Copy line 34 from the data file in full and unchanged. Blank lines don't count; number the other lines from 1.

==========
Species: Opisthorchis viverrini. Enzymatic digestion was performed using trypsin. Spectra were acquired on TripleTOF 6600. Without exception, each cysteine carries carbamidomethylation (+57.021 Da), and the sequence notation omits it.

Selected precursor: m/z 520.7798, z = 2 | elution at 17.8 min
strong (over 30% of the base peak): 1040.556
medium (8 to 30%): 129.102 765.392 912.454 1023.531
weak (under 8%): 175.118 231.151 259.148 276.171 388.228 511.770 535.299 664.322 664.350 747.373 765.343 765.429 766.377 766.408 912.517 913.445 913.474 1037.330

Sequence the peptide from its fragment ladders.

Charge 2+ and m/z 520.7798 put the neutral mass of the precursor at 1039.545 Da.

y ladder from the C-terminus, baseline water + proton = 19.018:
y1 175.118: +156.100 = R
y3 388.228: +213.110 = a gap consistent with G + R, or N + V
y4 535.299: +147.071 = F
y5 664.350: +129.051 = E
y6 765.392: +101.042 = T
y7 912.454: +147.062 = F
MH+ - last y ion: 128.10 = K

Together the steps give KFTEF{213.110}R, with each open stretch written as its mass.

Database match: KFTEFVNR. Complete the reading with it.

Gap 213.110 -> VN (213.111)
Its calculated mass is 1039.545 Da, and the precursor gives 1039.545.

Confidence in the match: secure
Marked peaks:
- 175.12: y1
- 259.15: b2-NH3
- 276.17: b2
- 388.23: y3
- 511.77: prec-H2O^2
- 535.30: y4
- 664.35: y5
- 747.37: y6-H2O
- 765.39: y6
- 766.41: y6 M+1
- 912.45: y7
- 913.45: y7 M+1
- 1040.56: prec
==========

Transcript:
- 1040.56: prec